End-Feed vs Boat Shuttles
A weaving friend told me that several weavers in her guild prefer using end-feed shuttles instead of boat shuttles. I checked them out online and they are pretty expensive. Are they really better?
I also know weavers who prefer end-feed shuttles. Here are some things to consider. A boat shuttle creates a firm and even selvedge if the unwinding bobbin pulls the weft against the edge thread or floating selvedge so that no loop remains and there is enough weft in the shed to accommodate the over-and-under path of the weft when the shed is closed. With most boat shuttles this can be achieved so that no hand manipulation is necessary as you weave. Note that the unwinding bobbin pulls most on the edge threads when it is almost empty, since the bobbin rotates more at that stage, and it pulls least when it is full.
The end-feed shuttle holds a pirn, not a bobbin. The pirn is stationary, so the thread pulls off the end of the pirn (adding a bit of twist to the thread). The pirn has to be wound in stages, filling the base first, and then moving up the pirn as each area (of about an inch) is filled. It must be wound with firm tension. If the thread is loosely wound or if the thread were pulled off of an area below other areas with thread wound on them, clumps of thread will come off the tip of the pirn.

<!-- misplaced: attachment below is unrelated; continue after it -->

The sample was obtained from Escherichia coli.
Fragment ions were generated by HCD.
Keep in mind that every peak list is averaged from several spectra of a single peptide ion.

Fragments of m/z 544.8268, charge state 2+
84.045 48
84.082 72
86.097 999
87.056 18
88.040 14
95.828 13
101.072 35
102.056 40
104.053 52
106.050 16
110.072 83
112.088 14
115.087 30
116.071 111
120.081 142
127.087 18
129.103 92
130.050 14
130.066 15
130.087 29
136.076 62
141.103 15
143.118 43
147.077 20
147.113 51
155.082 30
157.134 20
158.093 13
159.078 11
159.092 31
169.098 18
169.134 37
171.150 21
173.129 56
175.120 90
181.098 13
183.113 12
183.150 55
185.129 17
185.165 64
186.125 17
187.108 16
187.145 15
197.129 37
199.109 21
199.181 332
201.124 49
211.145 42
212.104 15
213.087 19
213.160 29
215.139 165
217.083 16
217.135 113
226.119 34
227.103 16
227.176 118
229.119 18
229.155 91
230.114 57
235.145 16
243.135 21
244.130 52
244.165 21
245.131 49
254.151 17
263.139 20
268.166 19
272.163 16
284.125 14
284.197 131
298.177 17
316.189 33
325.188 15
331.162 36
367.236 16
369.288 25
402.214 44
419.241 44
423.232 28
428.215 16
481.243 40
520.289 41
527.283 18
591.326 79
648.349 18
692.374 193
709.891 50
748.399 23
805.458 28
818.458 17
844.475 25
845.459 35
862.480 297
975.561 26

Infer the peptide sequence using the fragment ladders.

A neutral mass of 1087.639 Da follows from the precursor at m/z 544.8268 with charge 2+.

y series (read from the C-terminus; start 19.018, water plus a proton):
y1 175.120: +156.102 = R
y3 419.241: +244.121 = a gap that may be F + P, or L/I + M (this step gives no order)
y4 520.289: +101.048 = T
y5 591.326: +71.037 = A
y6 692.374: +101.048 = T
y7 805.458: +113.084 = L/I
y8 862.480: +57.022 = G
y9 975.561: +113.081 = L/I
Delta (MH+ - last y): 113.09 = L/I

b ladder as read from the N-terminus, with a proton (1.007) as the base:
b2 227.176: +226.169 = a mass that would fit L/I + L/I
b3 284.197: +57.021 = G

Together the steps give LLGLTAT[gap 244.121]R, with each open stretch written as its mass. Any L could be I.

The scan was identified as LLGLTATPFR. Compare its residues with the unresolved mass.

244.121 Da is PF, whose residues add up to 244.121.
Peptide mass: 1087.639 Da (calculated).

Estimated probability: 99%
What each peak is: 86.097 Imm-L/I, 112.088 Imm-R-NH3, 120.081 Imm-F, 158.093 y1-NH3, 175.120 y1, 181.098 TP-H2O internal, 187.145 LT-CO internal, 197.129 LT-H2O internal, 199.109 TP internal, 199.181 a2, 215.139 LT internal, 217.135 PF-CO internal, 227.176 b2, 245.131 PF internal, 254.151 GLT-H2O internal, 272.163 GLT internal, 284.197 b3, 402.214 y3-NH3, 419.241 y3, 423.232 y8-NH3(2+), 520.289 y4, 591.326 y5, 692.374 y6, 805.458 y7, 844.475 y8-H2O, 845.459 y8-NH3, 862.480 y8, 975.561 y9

The tension on the weft is controlled by a tensioner at the end of the shuttle. It can be adjusted to place just the right pull against the edge threads as the shuttle is thrown. The only issue with this is that the pull is slightly greater on one side than on the other, since the tensioner is a lot closer to one side than the other as you throw it back and forth.
If you can find a weaving friend who uses one and try it out, you can see whether it works well for you.